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€300M In Funding Announced For Irish Farmers, Small Businesses

Published on Mar 28 2019 9:56 AM in Supply Chain tagged: Trending Posts / Agriculture / Business / Future Growth Loan Scheme

€300M In Funding Announced For Irish Farmers, Small Businesses

The €300 million Future Growth Loan Scheme was launched today by the Minister for Business, Enterprise and Innovation, Heather Humphreys, Minister for Agriculture, Food and the Marine Michael Creed, and Minister for Finance and Public Expenditure and Reform Paschal Donohoe.

Speaking at the launch, Minister Humphreys said, “With Brexit on the horizon, investment in innovation and diversification has never been more important”.

“For this reason, I would strongly encourage businesses to started putting their proposals together now so that they are ready to start the application process with the SBCI,” she continued.

“Even if firms are unsure if they will draw down a loan, it’s a good idea to have approval in place in case it’s something they need down the line. Notwithstanding the uncertainty that comes with Brexit, it’s better to be safe than sorry.”

The funding allocations for the Future Growth Loan Scheme are €37 million from the Department of Business and €25 million from the Department of Agriculture, Food and the Marine.

Minister Creed also welcomed the move as a “long-awaited source of finance for you and new entrant farmers”. The funding ensures that at least 40% of the fund will be made available to farmers, agri-food, and seafood businesses.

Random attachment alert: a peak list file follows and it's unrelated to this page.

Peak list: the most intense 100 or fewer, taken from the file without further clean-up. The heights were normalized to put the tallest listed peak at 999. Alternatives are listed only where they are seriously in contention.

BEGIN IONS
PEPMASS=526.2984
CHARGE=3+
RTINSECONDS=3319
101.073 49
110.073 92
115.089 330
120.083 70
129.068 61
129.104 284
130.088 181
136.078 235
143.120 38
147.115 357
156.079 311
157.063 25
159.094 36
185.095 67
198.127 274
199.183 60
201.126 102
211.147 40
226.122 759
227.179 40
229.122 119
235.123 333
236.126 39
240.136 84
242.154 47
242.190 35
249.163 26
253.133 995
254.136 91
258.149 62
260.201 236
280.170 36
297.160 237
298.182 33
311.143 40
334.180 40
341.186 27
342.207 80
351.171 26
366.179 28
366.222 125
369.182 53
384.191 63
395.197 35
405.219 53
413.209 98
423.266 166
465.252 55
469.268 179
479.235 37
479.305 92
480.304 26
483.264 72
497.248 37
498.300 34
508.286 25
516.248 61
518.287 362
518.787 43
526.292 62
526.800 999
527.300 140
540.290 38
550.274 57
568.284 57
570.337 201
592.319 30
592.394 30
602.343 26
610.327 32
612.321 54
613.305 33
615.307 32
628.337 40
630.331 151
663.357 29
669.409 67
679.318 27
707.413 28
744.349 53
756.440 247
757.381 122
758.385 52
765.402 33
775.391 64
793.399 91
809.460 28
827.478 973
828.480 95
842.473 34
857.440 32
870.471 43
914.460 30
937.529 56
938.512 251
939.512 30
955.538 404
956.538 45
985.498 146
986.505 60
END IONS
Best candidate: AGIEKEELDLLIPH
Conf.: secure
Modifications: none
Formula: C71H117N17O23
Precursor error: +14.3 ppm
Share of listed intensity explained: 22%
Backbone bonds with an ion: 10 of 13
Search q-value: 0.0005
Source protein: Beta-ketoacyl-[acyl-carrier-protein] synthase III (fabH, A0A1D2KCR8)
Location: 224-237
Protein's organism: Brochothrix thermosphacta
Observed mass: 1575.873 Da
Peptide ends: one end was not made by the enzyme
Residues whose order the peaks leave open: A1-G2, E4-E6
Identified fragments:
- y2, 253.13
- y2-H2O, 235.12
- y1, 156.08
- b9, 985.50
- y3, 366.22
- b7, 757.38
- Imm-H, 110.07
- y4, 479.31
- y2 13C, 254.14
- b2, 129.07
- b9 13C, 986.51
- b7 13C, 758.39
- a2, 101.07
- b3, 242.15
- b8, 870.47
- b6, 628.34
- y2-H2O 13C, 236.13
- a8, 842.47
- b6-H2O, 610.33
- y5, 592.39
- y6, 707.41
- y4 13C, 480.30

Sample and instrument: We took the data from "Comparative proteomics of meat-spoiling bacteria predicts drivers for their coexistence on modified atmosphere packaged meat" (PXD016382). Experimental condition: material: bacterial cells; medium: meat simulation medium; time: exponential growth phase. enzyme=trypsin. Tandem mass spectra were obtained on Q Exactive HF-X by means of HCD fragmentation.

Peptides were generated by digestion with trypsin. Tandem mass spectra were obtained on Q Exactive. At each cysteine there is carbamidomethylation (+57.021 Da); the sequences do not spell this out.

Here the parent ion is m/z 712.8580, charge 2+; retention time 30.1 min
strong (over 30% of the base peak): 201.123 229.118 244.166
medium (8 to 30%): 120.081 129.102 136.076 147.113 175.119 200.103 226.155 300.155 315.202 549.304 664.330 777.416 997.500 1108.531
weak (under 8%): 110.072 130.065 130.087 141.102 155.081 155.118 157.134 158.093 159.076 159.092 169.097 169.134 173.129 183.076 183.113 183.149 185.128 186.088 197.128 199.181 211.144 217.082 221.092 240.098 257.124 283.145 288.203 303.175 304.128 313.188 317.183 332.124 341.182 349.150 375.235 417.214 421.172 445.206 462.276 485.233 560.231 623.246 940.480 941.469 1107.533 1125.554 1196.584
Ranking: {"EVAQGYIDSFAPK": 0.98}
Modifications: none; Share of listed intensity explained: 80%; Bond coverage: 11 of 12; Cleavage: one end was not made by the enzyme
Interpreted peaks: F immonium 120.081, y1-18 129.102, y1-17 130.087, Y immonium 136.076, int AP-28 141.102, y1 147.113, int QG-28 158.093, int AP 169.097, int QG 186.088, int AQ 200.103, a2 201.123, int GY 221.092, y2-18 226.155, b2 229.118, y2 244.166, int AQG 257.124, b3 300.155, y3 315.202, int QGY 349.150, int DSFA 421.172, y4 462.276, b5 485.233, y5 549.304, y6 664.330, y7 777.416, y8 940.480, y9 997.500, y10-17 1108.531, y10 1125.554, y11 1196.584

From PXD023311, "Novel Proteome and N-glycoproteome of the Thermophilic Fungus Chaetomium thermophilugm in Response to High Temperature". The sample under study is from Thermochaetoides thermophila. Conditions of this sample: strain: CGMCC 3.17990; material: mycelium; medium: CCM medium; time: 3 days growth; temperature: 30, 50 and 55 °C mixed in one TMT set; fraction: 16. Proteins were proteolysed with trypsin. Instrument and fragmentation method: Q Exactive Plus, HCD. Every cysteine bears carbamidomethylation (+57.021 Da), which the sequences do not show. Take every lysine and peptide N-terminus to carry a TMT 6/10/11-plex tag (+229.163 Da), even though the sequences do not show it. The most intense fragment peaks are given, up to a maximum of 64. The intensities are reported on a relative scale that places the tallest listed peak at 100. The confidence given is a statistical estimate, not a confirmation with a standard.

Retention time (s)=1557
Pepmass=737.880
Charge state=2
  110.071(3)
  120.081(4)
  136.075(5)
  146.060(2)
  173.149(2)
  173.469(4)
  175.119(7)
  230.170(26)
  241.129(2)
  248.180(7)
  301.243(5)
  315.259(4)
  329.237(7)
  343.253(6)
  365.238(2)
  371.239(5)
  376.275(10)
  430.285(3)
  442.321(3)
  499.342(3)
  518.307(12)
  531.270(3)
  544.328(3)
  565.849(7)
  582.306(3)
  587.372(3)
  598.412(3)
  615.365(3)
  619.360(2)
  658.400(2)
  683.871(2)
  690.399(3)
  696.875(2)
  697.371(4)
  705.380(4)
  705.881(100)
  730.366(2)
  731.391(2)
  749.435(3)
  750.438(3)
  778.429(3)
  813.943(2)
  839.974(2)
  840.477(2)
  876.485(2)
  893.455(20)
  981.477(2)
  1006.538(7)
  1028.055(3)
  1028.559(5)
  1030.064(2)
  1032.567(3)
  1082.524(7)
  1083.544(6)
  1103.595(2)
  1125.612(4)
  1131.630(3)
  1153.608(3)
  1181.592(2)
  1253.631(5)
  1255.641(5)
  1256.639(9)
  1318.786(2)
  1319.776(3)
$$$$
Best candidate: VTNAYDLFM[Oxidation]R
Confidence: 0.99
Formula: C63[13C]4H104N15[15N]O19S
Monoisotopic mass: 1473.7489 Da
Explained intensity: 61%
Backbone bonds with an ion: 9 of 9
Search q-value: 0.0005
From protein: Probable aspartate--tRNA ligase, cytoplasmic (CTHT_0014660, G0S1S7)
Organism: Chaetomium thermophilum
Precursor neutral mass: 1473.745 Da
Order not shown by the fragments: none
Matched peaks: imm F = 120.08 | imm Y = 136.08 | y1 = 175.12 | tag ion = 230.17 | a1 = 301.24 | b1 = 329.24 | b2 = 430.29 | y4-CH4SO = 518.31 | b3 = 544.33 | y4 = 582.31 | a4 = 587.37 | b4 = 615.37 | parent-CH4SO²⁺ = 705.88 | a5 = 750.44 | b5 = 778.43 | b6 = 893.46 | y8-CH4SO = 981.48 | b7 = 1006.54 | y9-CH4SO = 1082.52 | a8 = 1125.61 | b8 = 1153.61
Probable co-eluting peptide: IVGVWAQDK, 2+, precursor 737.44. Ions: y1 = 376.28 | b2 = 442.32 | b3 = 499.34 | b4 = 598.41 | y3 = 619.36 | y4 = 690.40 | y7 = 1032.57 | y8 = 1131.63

Critical Issue

Food Drink Ireland (FDI), the Ibec group rink sector, welcomed the announcement of the future growth loan scheme for SMEs and farmers.

Paul Kelly, director of FDI, said that the lack of long-term investment financing has been a critical issue for food companies and farmers.

“This welcome development will make it more feasible for companies to invest in enabling technology, plant renewal and expansion, refinancing, market development and innovation, particularly in a post Brexit environment,” Kelly said.

However, he warned that additional measures would be required in the event of a hard Brexit, suggesting a temporary EU state aid framework to support companies through any adjustment period.

He estimated that funding amounting to 5% of the value of current annual export sales to the UK will be needed annually for three years from domestic and EU sources to help Irish companies continue to grow.

© 2019 Checkout – your source for the latest Irish retail news. Article by Aidan O’Sullivan. Click sign-up to subscribe to Checkout.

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